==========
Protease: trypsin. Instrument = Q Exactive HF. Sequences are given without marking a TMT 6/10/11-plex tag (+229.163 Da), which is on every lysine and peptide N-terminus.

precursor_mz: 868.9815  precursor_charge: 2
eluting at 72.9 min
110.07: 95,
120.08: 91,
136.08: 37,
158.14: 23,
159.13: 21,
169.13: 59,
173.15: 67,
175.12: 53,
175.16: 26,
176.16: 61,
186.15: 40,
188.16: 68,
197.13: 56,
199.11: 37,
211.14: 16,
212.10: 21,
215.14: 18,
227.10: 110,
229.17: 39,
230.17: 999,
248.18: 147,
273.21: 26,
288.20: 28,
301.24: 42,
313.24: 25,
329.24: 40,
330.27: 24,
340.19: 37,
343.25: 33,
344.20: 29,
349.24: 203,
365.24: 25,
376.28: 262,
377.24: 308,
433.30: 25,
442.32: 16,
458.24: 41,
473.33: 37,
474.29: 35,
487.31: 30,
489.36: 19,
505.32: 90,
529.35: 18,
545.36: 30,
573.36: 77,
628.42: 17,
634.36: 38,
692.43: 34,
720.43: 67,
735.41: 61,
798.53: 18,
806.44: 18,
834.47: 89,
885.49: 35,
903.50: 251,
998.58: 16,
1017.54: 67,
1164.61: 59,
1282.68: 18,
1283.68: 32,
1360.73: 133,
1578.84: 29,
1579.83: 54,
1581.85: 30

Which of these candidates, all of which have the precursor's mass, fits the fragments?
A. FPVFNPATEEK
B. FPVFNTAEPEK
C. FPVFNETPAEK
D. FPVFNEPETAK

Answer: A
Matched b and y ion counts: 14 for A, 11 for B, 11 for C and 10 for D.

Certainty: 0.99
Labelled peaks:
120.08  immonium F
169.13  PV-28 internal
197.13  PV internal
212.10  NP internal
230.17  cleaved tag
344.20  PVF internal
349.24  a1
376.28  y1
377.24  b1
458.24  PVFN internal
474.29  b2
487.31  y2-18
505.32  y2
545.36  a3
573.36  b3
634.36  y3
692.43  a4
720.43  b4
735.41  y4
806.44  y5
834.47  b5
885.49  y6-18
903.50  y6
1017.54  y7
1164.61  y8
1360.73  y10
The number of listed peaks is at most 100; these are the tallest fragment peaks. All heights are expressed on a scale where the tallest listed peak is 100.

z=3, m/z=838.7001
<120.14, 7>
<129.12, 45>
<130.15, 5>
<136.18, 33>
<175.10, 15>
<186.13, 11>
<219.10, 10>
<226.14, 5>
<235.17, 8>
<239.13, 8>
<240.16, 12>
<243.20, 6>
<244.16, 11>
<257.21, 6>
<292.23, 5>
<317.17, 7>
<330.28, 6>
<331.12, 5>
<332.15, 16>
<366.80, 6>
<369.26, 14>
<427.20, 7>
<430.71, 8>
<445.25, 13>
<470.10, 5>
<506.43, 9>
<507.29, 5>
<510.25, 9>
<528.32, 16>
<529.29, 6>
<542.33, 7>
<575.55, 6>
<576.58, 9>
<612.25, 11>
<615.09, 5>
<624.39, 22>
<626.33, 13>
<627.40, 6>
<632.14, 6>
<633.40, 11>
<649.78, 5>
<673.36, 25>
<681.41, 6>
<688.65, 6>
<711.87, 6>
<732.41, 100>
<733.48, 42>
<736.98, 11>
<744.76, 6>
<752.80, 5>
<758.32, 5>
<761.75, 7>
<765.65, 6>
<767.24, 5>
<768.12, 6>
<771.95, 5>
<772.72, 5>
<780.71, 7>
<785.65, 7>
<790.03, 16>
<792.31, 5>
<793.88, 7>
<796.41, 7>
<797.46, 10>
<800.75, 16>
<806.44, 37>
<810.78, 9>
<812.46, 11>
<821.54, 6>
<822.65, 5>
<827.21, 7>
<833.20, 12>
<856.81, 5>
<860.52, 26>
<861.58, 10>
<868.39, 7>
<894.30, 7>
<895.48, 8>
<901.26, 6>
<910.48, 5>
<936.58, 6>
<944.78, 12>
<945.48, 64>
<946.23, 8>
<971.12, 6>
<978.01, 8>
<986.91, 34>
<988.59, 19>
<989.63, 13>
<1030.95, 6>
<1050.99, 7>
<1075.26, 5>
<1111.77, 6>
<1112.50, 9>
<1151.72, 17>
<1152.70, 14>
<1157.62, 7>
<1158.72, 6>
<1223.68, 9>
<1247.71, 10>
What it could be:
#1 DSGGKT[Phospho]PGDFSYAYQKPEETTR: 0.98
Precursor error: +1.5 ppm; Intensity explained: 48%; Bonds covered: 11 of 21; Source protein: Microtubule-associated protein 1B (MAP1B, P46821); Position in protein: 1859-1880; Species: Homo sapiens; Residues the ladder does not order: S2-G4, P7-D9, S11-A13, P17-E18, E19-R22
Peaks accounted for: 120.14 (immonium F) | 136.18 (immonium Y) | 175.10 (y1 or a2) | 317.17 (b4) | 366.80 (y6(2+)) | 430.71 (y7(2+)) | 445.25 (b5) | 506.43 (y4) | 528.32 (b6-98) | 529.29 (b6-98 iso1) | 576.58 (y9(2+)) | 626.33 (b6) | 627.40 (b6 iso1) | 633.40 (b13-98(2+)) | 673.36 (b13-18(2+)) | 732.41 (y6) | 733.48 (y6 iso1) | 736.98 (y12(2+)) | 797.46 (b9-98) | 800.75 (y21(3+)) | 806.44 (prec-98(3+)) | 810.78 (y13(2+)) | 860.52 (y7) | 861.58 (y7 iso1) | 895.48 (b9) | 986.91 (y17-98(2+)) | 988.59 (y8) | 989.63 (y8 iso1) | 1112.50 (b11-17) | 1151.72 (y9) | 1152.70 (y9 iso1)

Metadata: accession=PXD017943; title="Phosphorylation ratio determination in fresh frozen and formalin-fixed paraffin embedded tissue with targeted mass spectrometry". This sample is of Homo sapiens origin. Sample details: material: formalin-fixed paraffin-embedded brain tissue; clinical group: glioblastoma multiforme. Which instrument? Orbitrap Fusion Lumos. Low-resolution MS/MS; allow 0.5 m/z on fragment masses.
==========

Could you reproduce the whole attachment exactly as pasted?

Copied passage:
Protease: trypsin. Instrument = Q Exactive HF. Sequences are given without marking a TMT 6/10/11-plex tag (+229.163 Da), which is on every lysine and peptide N-terminus.

precursor_mz: 868.9815  precursor_charge: 2
eluting at 72.9 min
110.07: 95,
120.08: 91,
136.08: 37,
158.14: 23,
159.13: 21,
169.13: 59,
173.15: 67,
175.12: 53,
175.16: 26,
176.16: 61,
186.15: 40,
188.16: 68,
197.13: 56,
199.11: 37,
211.14: 16,
212.10: 21,
215.14: 18,
227.10: 110,
229.17: 39,
230.17: 999,
248.18: 147,
273.21: 26,
288.20: 28,
301.24: 42,
313.24: 25,
329.24: 40,
330.27: 24,
340.19: 37,
343.25: 33,
344.20: 29,
349.24: 203,
365.24: 25,
376.28: 262,
377.24: 308,
433.30: 25,
442.32: 16,
458.24: 41,
473.33: 37,
474.29: 35,
487.31: 30,
489.36: 19,
505.32: 90,
529.35: 18,
545.36: 30,
573.36: 77,
628.42: 17,
634.36: 38,
692.43: 34,
720.43: 67,
735.41: 61,
798.53: 18,
806.44: 18,
834.47: 89,
885.49: 35,
903.50: 251,
998.58: 16,
1017.54: 67,
1164.61: 59,
1282.68: 18,
1283.68: 32,
1360.73: 133,
1578.84: 29,
1579.83: 54,
1581.85: 30

Which of these candidates, all of which have the precursor's mass, fits the fragments?
A. FPVFNPATEEK
B. FPVFNTAEPEK
C. FPVFNETPAEK
D. FPVFNEPETAK

Answer: A
Matched b and y ion counts: 14 for A, 11 for B, 11 for C and 10 for D.

Certainty: 0.99
Labelled peaks:
120.08  immonium F
169.13  PV-28 internal
197.13  PV internal
212.10  NP internal
230.17  cleaved tag
344.20  PVF internal
349.24  a1
376.28  y1
377.24  b1
458.24  PVFN internal
474.29  b2
487.31  y2-18
505.32  y2
545.36  a3
573.36  b3
634.36  y3
692.43  a4
720.43  b4
735.41  y4
806.44  y5
834.47  b5
885.49  y6-18
903.50  y6
1017.54  y7
1164.61  y8
1360.73  y10
The number of listed peaks is at most 100; these are the tallest fragment peaks. All heights are expressed on a scale where the tallest listed peak is 100.

z=3, m/z=838.7001
<120.14, 7>
<129.12, 45>
<130.15, 5>
<136.18, 33>
<175.10, 15>
<186.13, 11>
<219.10, 10>
<226.14, 5>
<235.17, 8>
<239.13, 8>
<240.16, 12>
<243.20, 6>
<244.16, 11>
<257.21, 6>
<292.23, 5>
<317.17, 7>
<330.28, 6>
<331.12, 5>
<332.15, 16>
<366.80, 6>
<369.26, 14>
<427.20, 7>
<430.71, 8>
<445.25, 13>
<470.10, 5>
<506.43, 9>
<507.29, 5>
<510.25, 9>
<528.32, 16>
<529.29, 6>
<542.33, 7>
<575.55, 6>
<576.58, 9>
<612.25, 11>
<615.09, 5>
<624.39, 22>
<626.33, 13>
<627.40, 6>
<632.14, 6>
<633.40, 11>
<649.78, 5>
<673.36, 25>
<681.41, 6>
<688.65, 6>
<711.87, 6>
<732.41, 100>
<733.48, 42>
<736.98, 11>
<744.76, 6>
<752.80, 5>
<758.32, 5>
<761.75, 7>
<765.65, 6>
<767.24, 5>
<768.12, 6>
<771.95, 5>
<772.72, 5>
<780.71, 7>
<785.65, 7>
<790.03, 16>
<792.31, 5>
<793.88, 7>
<796.41, 7>
<797.46, 10>
<800.75, 16>
<806.44, 37>
<810.78, 9>
<812.46, 11>
<821.54, 6>
<822.65, 5>
<827.21, 7>
<833.20, 12>
<856.81, 5>
<860.52, 26>
<861.58, 10>
<868.39, 7>
<894.30, 7>
<895.48, 8>
<901.26, 6>
<910.48, 5>
<936.58, 6>
<944.78, 12>
<945.48, 64>
<946.23, 8>
<971.12, 6>
<978.01, 8>
<986.91, 34>
<988.59, 19>
<989.63, 13>
<1030.95, 6>
<1050.99, 7>
<1075.26, 5>
<1111.77, 6>
<1112.50, 9>
<1151.72, 17>
<1152.70, 14>
<1157.62, 7>
<1158.72, 6>
<1223.68, 9>
<1247.71, 10>
What it could be:
#1 DSGGKT[Phospho]PGDFSYAYQKPEETTR: 0.98
Precursor error: +1.5 ppm; Intensity explained: 48%; Bonds covered: 11 of 21; Source protein: Microtubule-associated protein 1B (MAP1B, P46821); Position in protein: 1859-1880; Species: Homo sapiens; Residues the ladder does not order: S2-G4, P7-D9, S11-A13, P17-E18, E19-R22
Peaks accounted for: 120.14 (immonium F) | 136.18 (immonium Y) | 175.10 (y1 or a2) | 317.17 (b4) | 366.80 (y6(2+)) | 430.71 (y7(2+)) | 445.25 (b5) | 506.43 (y4) | 528.32 (b6-98) | 529.29 (b6-98 iso1) | 576.58 (y9(2+)) | 626.33 (b6) | 627.40 (b6 iso1) | 633.40 (b13-98(2+)) | 673.36 (b13-18(2+)) | 732.41 (y6) | 733.48 (y6 iso1) | 736.98 (y12(2+)) | 797.46 (b9-98) | 800.75 (y21(3+)) | 806.44 (prec-98(3+)) | 810.78 (y13(2+)) | 860.52 (y7) | 861.58 (y7 iso1) | 895.48 (b9) | 986.91 (y17-98(2+)) | 988.59 (y8) | 989.63 (y8 iso1) | 1112.50 (b11-17) | 1151.72 (y9) | 1152.70 (y9 iso1)

Metadata: accession=PXD017943; title="Phosphorylation ratio determination in fresh frozen and formalin-fixed paraffin embedded tissue with targeted mass spectrometry". This sample is of Homo sapiens origin. Sample details: material: formalin-fixed paraffin-embedded brain tissue; clinical group: glioblastoma multiforme. Which instrument? Orbitrap Fusion Lumos. Low-resolution MS/MS; allow 0.5 m/z on fragment masses.